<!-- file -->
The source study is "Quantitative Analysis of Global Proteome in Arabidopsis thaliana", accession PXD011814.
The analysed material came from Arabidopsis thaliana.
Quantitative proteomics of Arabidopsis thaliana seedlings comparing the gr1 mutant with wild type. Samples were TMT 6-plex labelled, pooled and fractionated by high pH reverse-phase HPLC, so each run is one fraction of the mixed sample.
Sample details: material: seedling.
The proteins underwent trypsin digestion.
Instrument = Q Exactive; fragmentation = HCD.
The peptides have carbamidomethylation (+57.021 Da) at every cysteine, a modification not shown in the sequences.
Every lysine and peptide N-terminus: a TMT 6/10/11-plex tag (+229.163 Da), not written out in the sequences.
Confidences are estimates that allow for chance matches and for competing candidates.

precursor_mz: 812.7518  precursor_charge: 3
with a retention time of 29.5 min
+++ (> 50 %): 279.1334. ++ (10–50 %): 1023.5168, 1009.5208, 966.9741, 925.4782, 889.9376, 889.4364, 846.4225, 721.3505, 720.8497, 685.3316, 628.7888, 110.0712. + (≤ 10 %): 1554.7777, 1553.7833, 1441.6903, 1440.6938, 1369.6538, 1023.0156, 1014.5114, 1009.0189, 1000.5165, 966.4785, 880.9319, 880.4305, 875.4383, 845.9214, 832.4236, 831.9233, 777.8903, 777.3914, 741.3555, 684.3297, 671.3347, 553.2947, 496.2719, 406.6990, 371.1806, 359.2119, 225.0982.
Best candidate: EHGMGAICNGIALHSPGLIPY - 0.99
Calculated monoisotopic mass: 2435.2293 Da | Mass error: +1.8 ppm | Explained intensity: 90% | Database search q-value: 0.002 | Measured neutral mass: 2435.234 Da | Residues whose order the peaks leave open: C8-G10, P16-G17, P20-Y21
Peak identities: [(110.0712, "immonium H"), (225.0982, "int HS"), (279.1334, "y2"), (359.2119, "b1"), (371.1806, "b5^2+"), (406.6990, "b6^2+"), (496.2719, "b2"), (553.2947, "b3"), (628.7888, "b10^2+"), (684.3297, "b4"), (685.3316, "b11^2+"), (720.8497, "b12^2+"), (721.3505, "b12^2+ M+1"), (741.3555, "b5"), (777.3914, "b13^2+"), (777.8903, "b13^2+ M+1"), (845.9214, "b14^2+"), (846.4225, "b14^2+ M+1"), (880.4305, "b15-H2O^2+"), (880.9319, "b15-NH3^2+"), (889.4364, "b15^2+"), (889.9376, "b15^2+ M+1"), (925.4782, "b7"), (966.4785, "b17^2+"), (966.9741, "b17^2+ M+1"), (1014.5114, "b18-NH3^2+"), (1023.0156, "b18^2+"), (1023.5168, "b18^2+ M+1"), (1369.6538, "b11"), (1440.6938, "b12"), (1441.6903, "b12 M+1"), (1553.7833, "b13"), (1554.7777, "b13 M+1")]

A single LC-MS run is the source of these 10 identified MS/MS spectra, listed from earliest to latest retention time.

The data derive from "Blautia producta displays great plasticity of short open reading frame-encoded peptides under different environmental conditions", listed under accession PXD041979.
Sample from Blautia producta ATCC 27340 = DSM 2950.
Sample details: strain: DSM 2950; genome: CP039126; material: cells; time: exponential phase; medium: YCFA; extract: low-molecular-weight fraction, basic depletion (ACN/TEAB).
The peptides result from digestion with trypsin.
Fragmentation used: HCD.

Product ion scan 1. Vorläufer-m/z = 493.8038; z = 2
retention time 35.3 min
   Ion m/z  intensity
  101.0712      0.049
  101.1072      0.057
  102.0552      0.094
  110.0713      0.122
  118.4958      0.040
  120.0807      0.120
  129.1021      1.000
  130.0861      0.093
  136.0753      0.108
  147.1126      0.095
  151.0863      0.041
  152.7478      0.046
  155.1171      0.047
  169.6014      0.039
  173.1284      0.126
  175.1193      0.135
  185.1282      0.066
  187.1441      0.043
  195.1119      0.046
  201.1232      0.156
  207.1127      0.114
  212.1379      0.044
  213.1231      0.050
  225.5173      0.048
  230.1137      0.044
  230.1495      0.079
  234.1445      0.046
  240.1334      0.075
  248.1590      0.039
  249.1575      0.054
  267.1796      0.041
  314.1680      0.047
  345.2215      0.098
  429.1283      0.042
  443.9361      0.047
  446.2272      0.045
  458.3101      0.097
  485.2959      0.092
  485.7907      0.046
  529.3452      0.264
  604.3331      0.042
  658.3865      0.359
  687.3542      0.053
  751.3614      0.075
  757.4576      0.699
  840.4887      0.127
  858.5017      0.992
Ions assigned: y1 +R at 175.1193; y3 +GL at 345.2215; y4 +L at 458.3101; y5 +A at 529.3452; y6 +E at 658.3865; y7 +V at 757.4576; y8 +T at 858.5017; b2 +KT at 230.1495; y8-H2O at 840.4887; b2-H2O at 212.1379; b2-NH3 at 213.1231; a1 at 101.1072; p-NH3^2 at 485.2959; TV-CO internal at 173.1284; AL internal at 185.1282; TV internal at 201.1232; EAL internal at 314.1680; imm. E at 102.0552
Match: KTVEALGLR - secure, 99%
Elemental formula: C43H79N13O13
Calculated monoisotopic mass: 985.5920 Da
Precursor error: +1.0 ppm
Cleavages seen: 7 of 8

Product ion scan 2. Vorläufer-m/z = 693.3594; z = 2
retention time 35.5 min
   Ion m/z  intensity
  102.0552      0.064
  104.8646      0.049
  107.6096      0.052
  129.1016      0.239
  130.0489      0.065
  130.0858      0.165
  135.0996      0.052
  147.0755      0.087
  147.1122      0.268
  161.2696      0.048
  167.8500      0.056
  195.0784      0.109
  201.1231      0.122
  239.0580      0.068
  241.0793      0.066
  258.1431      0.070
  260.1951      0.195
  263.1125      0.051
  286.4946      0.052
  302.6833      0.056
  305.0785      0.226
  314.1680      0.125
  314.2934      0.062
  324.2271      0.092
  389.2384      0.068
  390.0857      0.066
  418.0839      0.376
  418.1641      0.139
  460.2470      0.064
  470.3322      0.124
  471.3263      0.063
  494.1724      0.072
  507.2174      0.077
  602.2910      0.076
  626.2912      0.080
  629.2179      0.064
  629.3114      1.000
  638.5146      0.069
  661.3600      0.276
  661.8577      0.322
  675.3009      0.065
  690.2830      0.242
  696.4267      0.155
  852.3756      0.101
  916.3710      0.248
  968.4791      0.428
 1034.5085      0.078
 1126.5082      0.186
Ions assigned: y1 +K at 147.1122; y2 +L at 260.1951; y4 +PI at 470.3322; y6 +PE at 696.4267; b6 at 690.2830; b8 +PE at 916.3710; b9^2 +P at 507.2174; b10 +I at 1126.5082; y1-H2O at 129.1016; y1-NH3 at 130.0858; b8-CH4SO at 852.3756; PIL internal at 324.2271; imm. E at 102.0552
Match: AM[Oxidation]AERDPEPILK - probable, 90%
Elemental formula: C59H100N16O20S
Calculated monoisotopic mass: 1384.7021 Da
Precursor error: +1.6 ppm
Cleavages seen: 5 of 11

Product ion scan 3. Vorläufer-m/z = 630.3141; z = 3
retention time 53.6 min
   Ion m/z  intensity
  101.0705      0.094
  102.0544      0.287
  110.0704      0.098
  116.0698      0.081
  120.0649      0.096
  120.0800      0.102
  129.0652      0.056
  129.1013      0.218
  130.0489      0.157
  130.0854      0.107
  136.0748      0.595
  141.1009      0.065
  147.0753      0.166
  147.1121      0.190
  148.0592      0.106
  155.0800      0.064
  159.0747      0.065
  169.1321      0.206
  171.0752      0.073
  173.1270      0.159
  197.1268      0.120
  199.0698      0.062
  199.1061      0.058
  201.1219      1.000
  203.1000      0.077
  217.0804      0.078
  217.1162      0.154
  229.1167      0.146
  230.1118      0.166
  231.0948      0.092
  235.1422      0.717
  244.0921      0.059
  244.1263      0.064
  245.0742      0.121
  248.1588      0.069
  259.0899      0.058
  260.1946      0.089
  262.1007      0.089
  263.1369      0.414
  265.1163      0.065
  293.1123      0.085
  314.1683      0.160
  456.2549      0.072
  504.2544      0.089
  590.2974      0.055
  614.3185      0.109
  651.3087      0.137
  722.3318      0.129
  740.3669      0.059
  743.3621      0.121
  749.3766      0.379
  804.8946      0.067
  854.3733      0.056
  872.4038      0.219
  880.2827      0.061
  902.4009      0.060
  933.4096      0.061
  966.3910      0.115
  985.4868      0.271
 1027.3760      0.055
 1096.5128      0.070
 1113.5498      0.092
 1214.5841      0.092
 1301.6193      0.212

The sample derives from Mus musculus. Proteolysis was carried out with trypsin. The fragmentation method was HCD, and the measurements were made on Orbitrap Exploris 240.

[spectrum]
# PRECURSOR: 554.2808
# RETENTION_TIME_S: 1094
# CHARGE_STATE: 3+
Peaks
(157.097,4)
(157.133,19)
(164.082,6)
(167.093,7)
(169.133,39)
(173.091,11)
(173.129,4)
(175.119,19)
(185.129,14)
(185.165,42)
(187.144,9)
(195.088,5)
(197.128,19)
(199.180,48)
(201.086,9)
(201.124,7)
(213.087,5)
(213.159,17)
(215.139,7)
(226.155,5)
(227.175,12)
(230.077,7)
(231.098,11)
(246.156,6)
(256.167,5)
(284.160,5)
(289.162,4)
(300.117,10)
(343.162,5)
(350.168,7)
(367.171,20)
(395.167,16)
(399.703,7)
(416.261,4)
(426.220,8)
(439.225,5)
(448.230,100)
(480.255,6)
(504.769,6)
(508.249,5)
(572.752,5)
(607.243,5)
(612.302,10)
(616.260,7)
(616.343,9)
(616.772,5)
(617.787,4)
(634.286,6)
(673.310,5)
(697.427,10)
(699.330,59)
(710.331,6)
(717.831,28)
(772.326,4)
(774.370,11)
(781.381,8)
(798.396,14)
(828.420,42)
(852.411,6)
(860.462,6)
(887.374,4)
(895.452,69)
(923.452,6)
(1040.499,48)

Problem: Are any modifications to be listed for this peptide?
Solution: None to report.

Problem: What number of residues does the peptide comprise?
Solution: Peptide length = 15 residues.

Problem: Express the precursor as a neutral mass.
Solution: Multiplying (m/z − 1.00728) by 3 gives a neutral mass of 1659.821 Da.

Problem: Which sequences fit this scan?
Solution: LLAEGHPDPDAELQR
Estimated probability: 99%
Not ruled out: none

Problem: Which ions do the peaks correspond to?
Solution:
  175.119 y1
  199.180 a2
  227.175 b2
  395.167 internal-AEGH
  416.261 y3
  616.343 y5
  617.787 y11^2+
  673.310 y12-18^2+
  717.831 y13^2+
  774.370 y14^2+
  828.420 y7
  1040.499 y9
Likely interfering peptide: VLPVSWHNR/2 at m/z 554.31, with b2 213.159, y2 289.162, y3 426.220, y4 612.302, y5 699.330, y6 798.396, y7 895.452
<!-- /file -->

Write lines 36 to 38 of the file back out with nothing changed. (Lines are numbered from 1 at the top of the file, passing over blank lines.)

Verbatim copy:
  152.7478      0.046
  155.1171      0.047
  169.6014      0.039